Treating bunions are a part of everyday life when you’re a podiatrist. When a patient comes into Lexington Podiatry with a bunion, I often hear the same phrase, “You should see my mother’s — they are horrible!”
Bunions do have a genetic link, with the root of the cause being bony deformities and biomechanics. This doesn’t mean surgery is the only correction. Bunions are more common in women, and they are largely attributed to narrow and poor-fitting shoes.
Many patients wait to see their podiatrist until the pain is unbearable and the bunion has gotten much worse. Seeking early treatment can help! There are ways to prevent or slow the progression of your bunion.
Bunions can usually be seen just by looking at your feet. Do you have a big prominence at the joint on the outside edge of your toe? Is there a callous or redness? Does it hurt when you touch it? Does the tip of your first toe point towards your second toe? If the answer is yes, then you most likely have a bunion. You can have a bunion on your first toe, known as Hallux Abductovalgus, or on your fifth toe, also known as a Tailor’s bunion.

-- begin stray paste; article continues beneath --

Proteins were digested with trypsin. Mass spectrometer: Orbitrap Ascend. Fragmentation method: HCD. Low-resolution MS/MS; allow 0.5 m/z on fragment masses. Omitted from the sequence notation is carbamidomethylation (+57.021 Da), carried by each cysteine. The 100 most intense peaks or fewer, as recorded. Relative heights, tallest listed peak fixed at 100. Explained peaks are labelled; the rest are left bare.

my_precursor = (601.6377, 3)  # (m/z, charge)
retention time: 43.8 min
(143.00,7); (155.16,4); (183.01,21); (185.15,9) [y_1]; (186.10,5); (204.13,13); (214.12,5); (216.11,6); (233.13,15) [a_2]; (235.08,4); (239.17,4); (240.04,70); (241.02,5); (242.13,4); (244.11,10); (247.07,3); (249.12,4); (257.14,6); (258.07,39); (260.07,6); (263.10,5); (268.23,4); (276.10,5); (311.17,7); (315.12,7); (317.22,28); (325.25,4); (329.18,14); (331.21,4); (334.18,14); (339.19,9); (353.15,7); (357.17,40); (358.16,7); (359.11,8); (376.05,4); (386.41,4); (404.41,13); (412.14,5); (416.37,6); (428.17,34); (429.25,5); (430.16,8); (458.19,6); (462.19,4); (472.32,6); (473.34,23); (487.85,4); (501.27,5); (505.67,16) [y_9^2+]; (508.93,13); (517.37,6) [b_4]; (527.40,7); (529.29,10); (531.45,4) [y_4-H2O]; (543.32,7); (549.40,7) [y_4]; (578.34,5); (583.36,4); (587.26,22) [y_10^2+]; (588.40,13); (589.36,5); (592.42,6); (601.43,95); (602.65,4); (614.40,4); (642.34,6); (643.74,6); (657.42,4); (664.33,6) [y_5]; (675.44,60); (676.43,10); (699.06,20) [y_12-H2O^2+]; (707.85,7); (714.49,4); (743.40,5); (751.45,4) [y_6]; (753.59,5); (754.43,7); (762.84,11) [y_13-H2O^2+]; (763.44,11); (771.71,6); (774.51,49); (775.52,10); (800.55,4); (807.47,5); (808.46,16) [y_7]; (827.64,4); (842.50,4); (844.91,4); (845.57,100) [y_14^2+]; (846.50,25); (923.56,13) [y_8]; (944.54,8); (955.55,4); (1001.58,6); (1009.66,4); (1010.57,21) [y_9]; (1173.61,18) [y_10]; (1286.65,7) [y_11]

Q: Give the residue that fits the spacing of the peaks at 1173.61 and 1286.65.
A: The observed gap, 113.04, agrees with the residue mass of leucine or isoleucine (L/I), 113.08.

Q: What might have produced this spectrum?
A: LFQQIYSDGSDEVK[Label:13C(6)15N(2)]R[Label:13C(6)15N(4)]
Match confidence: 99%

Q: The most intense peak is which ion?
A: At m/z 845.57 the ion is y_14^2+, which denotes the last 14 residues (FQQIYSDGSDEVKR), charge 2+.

The first step many people take with the onset of pain is the use of the cushion pads. This can give temporary relief, but does nothing else. Custom orthotics can be made to address your biomechanical problems while removing pressure from your bunion and supporting your bony deformities. Sometimes even modifications to the inserts you already use can help.
It is important to wear wide toed shoes to give it space. A severe bunion may only be correctable by surgery. So come see us before the bunion gets worse. We can do a full analysis and set up a course of action with you, the conservative methods can often do wonders!